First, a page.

Speeding faster than a bullet at 12,300 miles (19,800 kilometers) an hour, the heat-shielded spacecraft encountered scorching friction as it entered the Mars atmosphere.
Flight controllers were relieved to find out promptly that Insight made it to the surface and didn't burn up in the atmosphere or bounce off it. A focused quiet fell over the crowd at JPL as everyone waited for signals confirming that InSight had made it through a series of crucial steps. Mission control erupted into cheers as Insight hit the Elysium Planitia, and NASA cameras captured two scientists doing a truly wonderful celebration handshake that rivals anything in the National Basketball Association.
Starting in January, the InSight mission will seek to answer critical questions about rocky planet formation in the early days of the solar system.
In addition to the InSight telemetry, one of the cubesats, MarCO-B, returned an image of Mars taken shortly after the landing, as the spacecraft was passing 6,000 kilometers from the planet. Still, the team members - all clad in burgundy shirts emblazoned with the InSight logo - watched with rapt attention.
Germany is in charge of InSight's mole, while France is in charge of the seismometer.
Seconds later, InSight informed the MarCOs that its radar found the ground, again prompting reserved clapping in mission control. "The success of these two unique missions is a tribute to the hundreds of talented engineers and scientists who put their genius and labor into making this a great day".
"This is really good news", said Rob Manning, JPL's chief engineer.
Sight during landing. Image credit NASA
"Here's a quick-and-dirty attempt at processing out distortion in the first image from InSight", Emily Lakdawalla, senior editor at the Planetary Society, wrote on Twitter. He added: "This never gets old".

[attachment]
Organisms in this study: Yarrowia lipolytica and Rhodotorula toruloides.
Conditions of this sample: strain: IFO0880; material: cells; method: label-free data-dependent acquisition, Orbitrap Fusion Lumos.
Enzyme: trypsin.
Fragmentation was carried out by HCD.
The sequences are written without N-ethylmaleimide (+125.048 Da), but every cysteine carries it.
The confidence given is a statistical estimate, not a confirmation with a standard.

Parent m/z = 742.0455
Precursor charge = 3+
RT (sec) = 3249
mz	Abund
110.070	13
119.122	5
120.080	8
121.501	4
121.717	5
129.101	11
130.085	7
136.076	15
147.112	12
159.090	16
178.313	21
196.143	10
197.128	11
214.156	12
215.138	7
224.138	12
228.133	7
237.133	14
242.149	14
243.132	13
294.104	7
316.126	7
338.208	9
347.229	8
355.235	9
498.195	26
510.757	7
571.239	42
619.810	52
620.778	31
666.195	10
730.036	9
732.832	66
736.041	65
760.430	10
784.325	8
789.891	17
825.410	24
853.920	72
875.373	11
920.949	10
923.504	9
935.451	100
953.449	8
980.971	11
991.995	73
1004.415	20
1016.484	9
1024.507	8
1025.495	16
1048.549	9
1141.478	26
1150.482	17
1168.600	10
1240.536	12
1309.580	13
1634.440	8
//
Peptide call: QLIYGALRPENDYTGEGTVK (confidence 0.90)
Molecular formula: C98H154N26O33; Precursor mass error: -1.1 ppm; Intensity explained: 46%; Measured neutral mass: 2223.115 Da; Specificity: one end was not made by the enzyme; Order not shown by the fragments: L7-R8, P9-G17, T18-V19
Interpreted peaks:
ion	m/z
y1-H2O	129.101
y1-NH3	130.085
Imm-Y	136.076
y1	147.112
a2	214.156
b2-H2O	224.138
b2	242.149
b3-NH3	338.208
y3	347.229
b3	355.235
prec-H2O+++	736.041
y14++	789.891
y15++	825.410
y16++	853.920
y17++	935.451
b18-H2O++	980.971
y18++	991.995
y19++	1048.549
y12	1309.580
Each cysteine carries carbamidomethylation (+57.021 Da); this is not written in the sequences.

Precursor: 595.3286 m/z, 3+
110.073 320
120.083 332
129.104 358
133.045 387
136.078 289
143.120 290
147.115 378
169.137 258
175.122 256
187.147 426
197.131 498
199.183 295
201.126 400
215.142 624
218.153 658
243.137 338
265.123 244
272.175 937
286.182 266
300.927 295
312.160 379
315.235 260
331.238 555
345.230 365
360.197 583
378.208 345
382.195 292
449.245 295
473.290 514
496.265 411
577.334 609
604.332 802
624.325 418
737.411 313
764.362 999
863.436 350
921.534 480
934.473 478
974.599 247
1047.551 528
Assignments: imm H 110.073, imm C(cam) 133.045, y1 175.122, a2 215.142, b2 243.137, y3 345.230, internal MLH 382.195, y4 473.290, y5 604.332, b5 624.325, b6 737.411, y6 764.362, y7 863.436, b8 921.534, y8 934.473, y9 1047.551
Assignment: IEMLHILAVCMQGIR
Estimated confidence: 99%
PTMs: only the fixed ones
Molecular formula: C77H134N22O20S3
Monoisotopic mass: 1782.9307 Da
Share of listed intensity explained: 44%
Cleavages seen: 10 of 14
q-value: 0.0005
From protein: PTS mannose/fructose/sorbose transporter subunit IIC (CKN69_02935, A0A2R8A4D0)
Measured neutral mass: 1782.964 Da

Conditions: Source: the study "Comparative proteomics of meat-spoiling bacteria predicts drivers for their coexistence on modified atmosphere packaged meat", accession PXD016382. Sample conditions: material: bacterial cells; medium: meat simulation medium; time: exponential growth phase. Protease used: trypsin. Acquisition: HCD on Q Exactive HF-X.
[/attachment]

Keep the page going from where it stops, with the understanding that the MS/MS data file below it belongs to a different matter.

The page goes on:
He said that it was hard to tell from the first photo whether there were any slopes nearby, but that it appeared he got the flat, smooth "parking lot" he was hoping for.
The three-legged InSight settled on the western side of Elysium Planitia, the plain that NASA was aiming for.
One NASA worker shot to the head of the class with his classy hat.
Key to InSight's continued survival on the harsh surface of Mars is the deployment of its solar panels, which were stowed for the descent.
But not the scientists and engineers working on the mission.
"While most of the country was enjoying Thanksgiving with their family and friends, the InSight team was busy making the final preparations for Monday's landing", said Tom Hoffman of JPL, InSight's project manager.
But just getting those instruments in place will take several months, as NASA scientists will first need to assess the health of the spacecraft and the area where it landed.
The unmanned probe, which was built by Lockheed Martin, will dig deeper into the planet than anything that's come before.
InSight has another trick to decipher what's inside Mars, but it needs a little help from the Deep Space Network (DSN) -radio antennae on Earth that maintain contact with robotic space missions throughout the solar system.